Jumi made this picture pretending to be a photographer. She used to be very quiet but over our summer together she always asked me for the camera, and would follow me around whenever I had my DSLR.
With the development of social media and smart phones, we incorporate photography into our everyday lives—even in rural underdeveloped parts of the world. I spent the summer of 2013 immersed in teaching rural South Korean children about photography. Kyungryul Jeong, a journalist who studied at Duke’s Center for Documentary Studies, has been developing an LTP-inspired program called Photography in Education in South Korea and last spring he invited Katie Hyde and Wendy Ewald to lead an LTP workshop in Seoul. My project, based in Eumseong-gun, Choongcheong North Province, was the first rural South Korean LTP project. In such an area, a US-educated student coming to a children’s welfare center to teach photography was a rare sight; back home the countryside is often a forgotten area, one that young people leave in hope of making it in the big Seoul city. Even my parents were skeptical about the value of my work in Eumseong, in lieu of a summer internship at a fancy-name company or bank as an intern. But despite the doubt of my parents, I am certain that this summer presented an invaluable experience that no corporate internship could offer.
In spite of the oddities of a photography program in such a place, it was a perfect fit. My students fell in love with the camera, and took tens of thousands of photos throughout my summer stay at their center. I saw how my students identified with the camera and how their photos were a source of communication and expression. Children, some of whom had been silenced by an oppressive culture and/or unfortunate living environments, seemed to find an opening through their fascination with taking pictures.
These were among the rare pictures I took over the summer because my students seldom let go of my camera. I wanted to show their individual faces and hoped they’d see they were all beautiful the way they were. The children selected their portraits, and requested a reshoot if they did not like the ones I initially took. Through this process I think they learned to appreciate their smiles. One of the instructions I gave when asking the children to pose was to take pictures that represent themselves the best. I was happy that the children thought they looked better smiling, a contrast from where they started, when a good number smiled awkwardly or refused to smile.
While working with these children I conducted community-based research to study the influence of arts education, specifically the LTP methodology, on children’s sense of security, confidence, and creativity. My project was supported by Duke University’s Service Opportunities in Learning (SOL) under the Duke Hart Leadership Program. My post-session survey revealed that the students identified themselves as photographers, and a handful demonstrated an elevated level of happiness associated with their involvement with photography. I also found that LTP’s methodology and philosophy reflect the notion of “adaptive leadership,” a core concept SOL students learn during their Fall semester coursework at Duke. In Leadership Without Easy Answers Ronald Heifetz discusses the intense learning process “required to address conflicts in the values people hold, or to diminish the gap between the values people stand for and the reality they face.” Creativity plays an essential role in this type of adaptive work.
I found that LTP fosters creativity and reflection. During our time together I saw students, including some whom teachers and some parents had given up on, explore their lives and question their identity. The children believed they were “real” photographers and identified as such. This identification process touched upon the issues of confidence, self-awareness and self-esteem. I found this particularly fascinating when students diagnosed with behavioral, learning or emotional disorders explored and expressed themselves through the camera in a way that allowed teachers, parents and me to connect with them. The camera brought all of us together in one tightknit community and provided a tool for true heartfelt communication, sometimes revealing what the raw human eye could not detect. Every student, regardless of learning or emotional struggles, was a prized photographer.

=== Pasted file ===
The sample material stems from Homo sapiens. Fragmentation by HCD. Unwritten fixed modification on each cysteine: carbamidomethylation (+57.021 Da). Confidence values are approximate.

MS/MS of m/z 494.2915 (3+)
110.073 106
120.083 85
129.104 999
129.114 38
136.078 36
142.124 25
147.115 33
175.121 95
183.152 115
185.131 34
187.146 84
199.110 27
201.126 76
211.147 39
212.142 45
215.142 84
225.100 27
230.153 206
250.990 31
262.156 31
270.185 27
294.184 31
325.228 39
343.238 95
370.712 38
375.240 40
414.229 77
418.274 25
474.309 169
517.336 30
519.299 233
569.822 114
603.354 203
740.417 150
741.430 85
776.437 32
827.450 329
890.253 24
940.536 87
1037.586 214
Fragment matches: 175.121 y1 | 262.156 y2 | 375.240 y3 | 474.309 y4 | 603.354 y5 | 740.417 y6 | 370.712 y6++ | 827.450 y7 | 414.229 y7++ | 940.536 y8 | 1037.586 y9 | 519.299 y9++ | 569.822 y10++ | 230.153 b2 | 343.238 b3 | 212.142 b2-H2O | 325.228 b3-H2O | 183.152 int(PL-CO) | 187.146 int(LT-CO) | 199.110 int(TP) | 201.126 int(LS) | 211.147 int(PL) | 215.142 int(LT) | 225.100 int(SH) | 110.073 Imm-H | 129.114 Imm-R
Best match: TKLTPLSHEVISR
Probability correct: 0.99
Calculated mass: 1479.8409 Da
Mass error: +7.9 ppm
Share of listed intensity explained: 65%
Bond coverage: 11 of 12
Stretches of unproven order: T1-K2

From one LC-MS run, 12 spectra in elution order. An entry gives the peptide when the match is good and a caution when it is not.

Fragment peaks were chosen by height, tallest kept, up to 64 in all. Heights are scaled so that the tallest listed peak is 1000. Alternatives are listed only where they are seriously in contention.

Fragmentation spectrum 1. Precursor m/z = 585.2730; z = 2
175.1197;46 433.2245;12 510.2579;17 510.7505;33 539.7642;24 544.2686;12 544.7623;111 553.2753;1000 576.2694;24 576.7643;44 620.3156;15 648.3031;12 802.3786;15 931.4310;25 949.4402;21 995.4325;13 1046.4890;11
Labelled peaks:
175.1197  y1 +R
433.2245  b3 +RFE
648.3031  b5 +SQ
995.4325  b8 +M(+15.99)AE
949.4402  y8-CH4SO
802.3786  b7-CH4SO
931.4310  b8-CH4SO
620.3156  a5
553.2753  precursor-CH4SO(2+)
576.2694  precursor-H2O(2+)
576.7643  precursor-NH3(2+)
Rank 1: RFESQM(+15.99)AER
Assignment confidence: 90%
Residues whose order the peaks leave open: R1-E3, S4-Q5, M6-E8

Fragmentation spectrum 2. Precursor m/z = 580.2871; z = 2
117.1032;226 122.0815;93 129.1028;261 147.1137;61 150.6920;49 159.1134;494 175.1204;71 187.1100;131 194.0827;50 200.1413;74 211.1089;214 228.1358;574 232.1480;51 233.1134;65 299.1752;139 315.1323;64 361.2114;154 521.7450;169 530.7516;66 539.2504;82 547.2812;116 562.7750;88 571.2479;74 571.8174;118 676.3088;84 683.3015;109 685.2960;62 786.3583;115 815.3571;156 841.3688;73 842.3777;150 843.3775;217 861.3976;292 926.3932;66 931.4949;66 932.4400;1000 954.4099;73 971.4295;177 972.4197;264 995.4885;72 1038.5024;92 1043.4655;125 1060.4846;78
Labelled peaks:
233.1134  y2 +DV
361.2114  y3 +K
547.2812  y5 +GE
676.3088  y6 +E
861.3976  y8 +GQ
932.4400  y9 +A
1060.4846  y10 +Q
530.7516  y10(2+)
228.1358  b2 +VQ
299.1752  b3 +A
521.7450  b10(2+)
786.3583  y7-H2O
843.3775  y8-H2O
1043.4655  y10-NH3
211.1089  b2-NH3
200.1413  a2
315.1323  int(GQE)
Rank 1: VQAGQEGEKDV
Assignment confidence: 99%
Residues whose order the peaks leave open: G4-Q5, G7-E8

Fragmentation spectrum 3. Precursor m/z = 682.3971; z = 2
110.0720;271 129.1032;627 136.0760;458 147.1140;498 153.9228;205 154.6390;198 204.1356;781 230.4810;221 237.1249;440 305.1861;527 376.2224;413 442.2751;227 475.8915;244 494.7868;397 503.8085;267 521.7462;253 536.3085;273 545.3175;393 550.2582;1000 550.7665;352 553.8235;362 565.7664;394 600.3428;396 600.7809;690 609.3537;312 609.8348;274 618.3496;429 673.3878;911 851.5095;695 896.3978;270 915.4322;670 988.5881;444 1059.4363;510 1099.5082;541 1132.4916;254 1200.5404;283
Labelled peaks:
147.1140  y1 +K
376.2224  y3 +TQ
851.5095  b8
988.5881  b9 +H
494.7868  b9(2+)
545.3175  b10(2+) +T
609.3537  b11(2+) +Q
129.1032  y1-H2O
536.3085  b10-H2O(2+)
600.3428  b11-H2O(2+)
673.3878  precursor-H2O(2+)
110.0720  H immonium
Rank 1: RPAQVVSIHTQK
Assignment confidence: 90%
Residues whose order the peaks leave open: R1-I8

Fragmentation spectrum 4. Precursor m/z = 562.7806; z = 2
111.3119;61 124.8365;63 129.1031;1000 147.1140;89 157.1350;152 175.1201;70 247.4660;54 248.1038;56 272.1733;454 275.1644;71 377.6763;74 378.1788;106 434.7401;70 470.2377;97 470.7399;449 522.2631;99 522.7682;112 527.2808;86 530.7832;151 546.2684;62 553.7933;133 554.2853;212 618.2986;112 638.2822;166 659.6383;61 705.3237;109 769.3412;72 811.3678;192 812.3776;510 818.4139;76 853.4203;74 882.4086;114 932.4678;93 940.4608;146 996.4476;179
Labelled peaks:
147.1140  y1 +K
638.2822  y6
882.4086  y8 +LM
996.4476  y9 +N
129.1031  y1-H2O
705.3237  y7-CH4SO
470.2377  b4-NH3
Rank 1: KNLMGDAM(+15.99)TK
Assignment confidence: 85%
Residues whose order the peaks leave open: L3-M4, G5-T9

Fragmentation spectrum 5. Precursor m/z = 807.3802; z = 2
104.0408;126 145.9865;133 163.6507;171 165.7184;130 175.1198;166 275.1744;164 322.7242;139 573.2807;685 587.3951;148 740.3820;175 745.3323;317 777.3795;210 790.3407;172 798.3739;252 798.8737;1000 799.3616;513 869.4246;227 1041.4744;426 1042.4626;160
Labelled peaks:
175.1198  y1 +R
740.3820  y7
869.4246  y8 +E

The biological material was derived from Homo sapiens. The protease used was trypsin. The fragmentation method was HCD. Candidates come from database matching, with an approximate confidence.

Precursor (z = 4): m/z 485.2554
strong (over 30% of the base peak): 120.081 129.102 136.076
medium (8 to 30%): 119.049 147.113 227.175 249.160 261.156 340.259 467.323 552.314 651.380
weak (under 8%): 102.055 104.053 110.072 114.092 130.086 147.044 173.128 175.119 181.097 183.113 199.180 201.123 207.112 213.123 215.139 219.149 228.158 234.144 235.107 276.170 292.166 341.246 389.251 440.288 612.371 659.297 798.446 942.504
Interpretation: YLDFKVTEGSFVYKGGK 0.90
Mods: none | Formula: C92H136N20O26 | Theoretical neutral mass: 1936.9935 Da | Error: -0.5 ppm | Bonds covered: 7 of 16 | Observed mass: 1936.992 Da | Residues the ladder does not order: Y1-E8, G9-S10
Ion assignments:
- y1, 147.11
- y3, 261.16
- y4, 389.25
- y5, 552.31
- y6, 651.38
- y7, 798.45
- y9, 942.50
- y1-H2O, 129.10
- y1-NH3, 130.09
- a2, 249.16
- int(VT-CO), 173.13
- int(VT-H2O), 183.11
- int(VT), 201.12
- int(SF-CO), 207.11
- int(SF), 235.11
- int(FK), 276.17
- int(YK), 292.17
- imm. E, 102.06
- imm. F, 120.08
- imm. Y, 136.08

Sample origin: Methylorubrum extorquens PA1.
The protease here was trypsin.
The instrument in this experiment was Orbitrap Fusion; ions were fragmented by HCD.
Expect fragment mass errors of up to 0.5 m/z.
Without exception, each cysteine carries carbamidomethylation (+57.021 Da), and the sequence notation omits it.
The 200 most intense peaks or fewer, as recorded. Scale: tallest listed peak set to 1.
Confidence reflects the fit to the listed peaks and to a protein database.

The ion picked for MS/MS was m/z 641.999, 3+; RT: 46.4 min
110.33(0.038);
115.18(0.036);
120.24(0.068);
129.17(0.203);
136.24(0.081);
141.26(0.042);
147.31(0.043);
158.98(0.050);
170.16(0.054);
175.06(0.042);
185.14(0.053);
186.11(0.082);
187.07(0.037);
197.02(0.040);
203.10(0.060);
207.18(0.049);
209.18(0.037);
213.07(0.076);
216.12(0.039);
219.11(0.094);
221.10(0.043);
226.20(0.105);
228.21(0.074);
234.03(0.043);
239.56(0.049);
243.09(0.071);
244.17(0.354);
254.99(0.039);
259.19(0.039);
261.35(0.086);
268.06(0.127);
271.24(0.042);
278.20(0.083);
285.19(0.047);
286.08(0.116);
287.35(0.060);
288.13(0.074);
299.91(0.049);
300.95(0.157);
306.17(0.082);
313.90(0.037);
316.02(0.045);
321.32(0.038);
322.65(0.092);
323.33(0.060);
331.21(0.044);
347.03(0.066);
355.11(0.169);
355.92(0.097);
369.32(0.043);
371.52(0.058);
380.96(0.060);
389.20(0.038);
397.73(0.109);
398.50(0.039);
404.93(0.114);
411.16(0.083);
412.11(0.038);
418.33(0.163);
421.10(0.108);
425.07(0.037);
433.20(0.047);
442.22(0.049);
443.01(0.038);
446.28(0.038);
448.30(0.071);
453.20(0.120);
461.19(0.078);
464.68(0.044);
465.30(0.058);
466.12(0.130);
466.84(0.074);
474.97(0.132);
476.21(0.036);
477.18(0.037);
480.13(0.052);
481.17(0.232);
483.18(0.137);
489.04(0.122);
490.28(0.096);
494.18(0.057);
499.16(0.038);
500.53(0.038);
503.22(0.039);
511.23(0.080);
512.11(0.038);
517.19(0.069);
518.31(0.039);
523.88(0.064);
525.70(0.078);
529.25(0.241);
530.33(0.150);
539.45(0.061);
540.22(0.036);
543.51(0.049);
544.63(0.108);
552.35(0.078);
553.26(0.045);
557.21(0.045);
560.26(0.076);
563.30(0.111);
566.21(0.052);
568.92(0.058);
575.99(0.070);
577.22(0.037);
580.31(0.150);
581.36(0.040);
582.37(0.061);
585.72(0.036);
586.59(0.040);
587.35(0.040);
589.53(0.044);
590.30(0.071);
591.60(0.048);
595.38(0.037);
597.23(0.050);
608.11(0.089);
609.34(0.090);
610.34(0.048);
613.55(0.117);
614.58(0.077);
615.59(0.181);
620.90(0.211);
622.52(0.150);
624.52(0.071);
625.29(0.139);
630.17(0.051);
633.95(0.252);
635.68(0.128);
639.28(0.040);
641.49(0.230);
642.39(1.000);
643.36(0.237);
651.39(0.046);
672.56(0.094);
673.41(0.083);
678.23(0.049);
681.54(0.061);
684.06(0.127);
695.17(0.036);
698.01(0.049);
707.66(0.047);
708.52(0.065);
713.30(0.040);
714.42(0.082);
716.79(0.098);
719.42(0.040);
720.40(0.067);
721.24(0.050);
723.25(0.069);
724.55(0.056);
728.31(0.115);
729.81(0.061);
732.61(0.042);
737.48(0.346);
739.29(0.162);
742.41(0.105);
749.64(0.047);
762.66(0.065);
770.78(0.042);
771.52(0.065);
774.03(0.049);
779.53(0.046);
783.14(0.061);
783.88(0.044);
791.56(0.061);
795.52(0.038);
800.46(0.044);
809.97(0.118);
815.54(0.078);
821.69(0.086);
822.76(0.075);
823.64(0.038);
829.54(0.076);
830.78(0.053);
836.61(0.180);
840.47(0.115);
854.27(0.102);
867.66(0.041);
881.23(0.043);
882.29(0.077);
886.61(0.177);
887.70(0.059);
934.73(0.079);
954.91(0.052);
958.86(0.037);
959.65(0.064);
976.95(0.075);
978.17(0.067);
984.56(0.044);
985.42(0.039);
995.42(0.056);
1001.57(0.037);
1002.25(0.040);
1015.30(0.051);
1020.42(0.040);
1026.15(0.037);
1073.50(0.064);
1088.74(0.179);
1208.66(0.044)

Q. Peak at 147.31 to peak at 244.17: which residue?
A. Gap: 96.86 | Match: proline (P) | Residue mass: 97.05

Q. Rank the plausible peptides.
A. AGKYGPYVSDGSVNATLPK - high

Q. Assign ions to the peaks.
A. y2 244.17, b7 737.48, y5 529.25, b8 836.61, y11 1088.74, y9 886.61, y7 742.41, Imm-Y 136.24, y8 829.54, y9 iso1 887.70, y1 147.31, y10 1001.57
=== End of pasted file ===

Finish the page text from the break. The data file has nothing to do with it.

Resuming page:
Sunghoon, a student with ADHD intentionally blurred his photographs to show how he views the world. (He expressed frustration when the camera’s shutter was so fast that he couldn’t blur the photographs!) His choices about what to photograph, and his choice to blur some objects but not others presented a window for seeing his point of view in a non-ADHD person’s lens.
Photography constantly pushes us to be creative and test the boundaries. My students’ photographs raised questions and allowed us to reflect. During our summer program the camera opened eyes, connected us, instilled a sense of purpose, and provided a means of raw, nonjudgmental communication.
I asked the children to make self-portraits by taking selfies as well as pictures that reflect themselves in other ways. This selfie was made by Yumi, a student whose confidence enhanced significantly and who learned to smile in front of the camera through LTP classes.
Jinkyung made this photo because she liked the words on the screen door behind. In Korean, they say “let us travel.” I asked her if it was coincidental, but she said she intentionally captured the photo that way because she liked the words and the meaning. I looked through her other images and discovered many in which she was standing with words behind her. I was amazed by her careful work and the deep, thoughtful meaning of her photographs.
This picture expresses a student’s favorite color, blue. His teachers commented to me the picture was an accurate description of his personality, that he like to keep a frame around himself.